Released in 2017 under the name Dead Ant, Giant Killer Ants is probably a more apt title for a movie that promises ant-related high-jinks, comedy, nudity and gore.
It delivers the ants and some of the rest but ultimately is nothing but a half-hearted forgettable comedy horror. More memorable for who is actually in it rather then what they do.
Written by Hank Braxton and directed by Ron Carlson (who also contributed to the screenplay), we have a pretty interesting cast. We have Tom Arnold, Sean Astin, Jake Busey, Rhys Coiro, Leisha Hailey and for all you Twin Peaks fans, Michael Horse. What a mix of actors!
Giant Killer Ants is a throwback to the monster movies of old and plays up to that fact both in visual style, the campy story and performances.
The movie opens with a young woman buying some sort of spiritual drug from an old Native American (Michael Horse). In between their conversation we see her running for her life in the desert being pursued by a humongous ant. For reasons, she strips of her bikini until she is fully nude then seems to give up running, resigning herself to her fate.
We’re then introduced to the ageing has-been glam rock band, Sonic Grave. They’re on their way to Nochella, hipper and way more underground then Coachella, according to their manager, Danny (Tom Arnold). He’s desperate for them to get back to the big time and is constantly pushing them to write more music.
Lead singer, Merrick (Jake Busey) just wants to live off what made them famous (a power ballad) whereas guitarist Pager (Rhys Coiro) is trying to move them in a more serious direction. They can’t quite agree on what direction to go in but that’s not important right now. You see, Danny has the bright idea of picking up drugs and spending the night in the wilderness. All so the band can get in tune with themselves and be inspired to write.
Those drugs are picked up by drummer, Stevie (Leisha Hailey) and bass player, Art (Sean Astin in an awful wig). Before they leave though they are given a dire warning. While under the influence of the drug do not harm a living soul on the land. If they do, the ramifications will be severe.
The duo meets up with the rest of the band and while Art is checking out the desert, he gets bitten by an ant. Frustrated, he attempts to drown it in his urine but realises he may have screwed up when the ant talks to him.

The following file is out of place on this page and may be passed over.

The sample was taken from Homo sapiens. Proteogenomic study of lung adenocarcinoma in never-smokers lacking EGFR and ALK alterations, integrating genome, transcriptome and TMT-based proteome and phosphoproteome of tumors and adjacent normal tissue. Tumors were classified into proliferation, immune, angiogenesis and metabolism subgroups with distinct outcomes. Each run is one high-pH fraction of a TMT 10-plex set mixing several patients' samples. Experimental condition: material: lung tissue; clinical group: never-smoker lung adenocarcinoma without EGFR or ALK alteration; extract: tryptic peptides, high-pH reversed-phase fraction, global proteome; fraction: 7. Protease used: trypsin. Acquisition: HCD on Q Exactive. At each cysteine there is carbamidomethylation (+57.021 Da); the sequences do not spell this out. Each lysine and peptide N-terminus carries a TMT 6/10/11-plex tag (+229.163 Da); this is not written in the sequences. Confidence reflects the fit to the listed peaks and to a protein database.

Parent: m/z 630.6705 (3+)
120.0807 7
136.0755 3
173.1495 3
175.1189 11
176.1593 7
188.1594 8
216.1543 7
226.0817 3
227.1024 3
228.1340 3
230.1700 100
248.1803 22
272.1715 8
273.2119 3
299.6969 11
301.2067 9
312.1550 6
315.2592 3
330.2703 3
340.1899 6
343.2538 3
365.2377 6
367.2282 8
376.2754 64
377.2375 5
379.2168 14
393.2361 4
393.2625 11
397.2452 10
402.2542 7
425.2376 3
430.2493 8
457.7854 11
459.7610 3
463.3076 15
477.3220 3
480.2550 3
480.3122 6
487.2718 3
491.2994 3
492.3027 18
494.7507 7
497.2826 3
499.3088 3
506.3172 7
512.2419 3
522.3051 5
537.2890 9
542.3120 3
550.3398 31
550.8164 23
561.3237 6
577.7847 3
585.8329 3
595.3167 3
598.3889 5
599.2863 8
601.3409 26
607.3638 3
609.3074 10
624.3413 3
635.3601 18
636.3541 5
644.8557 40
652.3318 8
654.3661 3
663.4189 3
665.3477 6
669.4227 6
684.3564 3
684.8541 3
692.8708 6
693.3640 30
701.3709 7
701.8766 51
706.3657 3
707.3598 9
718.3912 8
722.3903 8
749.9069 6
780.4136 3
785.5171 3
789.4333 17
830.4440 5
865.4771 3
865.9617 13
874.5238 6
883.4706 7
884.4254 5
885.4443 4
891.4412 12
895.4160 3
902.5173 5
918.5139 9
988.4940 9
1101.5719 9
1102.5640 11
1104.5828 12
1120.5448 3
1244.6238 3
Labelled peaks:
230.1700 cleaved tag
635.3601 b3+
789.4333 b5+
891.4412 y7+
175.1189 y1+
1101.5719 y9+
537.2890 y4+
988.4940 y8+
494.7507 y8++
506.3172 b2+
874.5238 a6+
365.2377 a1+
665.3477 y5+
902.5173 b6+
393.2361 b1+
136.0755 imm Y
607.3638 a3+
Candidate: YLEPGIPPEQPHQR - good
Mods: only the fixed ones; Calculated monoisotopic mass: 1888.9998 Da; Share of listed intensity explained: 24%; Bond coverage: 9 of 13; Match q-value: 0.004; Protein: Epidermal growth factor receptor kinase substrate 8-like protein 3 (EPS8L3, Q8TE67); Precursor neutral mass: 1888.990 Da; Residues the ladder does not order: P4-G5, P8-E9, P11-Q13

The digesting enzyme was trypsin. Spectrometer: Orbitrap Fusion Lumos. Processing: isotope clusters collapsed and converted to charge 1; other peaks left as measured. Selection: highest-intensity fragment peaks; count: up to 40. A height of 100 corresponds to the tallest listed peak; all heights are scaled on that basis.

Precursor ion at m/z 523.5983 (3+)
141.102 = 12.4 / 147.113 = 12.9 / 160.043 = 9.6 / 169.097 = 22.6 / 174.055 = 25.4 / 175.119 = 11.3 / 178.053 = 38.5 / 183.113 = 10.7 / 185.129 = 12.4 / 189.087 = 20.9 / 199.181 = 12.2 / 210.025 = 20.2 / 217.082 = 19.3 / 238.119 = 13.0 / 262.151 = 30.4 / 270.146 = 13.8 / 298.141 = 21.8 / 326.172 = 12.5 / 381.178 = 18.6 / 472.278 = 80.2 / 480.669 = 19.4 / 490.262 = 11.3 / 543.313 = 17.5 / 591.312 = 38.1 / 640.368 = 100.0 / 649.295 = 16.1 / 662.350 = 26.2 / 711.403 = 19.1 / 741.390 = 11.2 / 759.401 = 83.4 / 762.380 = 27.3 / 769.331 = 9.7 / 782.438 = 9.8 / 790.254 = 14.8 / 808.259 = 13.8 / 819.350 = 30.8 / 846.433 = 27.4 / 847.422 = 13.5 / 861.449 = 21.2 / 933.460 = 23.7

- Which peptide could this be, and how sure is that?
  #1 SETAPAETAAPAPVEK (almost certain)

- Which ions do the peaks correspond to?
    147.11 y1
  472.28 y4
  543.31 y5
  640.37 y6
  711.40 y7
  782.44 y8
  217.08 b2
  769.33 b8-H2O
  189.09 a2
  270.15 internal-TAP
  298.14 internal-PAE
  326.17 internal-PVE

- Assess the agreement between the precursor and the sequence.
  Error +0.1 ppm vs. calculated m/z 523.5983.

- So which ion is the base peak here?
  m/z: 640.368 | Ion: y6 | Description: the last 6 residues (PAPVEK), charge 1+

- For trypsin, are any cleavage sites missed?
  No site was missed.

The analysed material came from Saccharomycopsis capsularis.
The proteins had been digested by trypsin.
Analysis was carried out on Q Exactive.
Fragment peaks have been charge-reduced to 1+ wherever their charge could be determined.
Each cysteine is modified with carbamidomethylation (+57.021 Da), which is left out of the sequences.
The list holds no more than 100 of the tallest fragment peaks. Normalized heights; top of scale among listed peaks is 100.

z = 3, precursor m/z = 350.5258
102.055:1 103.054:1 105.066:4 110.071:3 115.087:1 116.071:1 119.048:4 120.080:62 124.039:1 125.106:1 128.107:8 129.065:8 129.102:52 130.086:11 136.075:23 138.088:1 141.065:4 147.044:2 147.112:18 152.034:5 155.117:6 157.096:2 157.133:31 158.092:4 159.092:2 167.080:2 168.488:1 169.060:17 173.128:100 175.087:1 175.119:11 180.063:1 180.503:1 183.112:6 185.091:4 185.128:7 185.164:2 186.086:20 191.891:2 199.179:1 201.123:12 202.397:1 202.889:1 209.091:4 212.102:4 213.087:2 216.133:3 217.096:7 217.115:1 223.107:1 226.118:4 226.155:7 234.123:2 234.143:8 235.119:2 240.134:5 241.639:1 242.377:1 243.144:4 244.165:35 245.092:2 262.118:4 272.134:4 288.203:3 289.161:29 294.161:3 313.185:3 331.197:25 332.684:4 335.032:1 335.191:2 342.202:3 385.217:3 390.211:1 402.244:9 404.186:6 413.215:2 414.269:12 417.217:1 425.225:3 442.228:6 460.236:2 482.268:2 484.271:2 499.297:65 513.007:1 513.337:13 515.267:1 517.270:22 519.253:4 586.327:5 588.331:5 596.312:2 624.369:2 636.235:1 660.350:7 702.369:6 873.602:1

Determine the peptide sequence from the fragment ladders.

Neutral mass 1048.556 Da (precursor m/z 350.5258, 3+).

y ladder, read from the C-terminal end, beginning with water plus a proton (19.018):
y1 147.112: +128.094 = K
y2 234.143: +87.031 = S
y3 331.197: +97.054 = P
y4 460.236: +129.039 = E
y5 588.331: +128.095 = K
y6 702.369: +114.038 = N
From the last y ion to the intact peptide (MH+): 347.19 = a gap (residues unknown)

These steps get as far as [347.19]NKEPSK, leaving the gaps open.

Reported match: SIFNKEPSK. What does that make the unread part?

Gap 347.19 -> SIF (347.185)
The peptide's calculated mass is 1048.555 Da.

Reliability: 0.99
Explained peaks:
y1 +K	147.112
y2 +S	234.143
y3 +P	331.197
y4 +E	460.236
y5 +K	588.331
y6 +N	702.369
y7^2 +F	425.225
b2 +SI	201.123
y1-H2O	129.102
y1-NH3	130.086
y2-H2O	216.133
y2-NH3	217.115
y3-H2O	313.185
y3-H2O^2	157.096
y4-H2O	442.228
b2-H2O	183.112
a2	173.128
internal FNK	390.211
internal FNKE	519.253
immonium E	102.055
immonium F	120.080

The ants are pissed and they plan to get their revenge on every member of Sonic Grave. Will they be able to survive the onslaught of killer ants and make the show?
Giant Killer Ants is fun, provided you see it for what it is. A low-budget slapstick monster movie that is playing it all for laughs. The story is fine, it plays out smartly enough and ends in a silly, over the top way. The acting is fine, no-one tries too hard but no-one drops the ball either. Most seem to be having fun. With Tom Arnold in particular being almost gleeful with the delivery of some of his lines.
The characters are very basic and loose but they have good chemistry and it’s believable they have been together for years and years. Even the ant CGI is fine, neither good nor bad.
Where the movie fails is with its comedy and gore. It tries too hard to force a joke in when it just wasn’t needed. Other times the joke is right there, ready to be used but the movie avoids it missing a golden opportunity to get a laugh. Most of the time, it will only get the occasional wry smile as a character says something particularly witty.
Then we have the gore. After a pretty nasty death for one of the band members, that is about it really. Sure, one character loses his hands to the ants but the choppy editing and obvious prosthetic sees it lose its value. Then just when it seemed we might get a bloodbath as the ants descend on Nochella, we just don’t. We see the aftermath, kind of, but those hoping for a torrent of blood and guts will be very disappointed.
Those two points really diminish the fun factor of the movie overall. Meaning rather then a good monster movie, Killer Giant Ants is nothing more then an OK monster movie.
Giant Killer Ants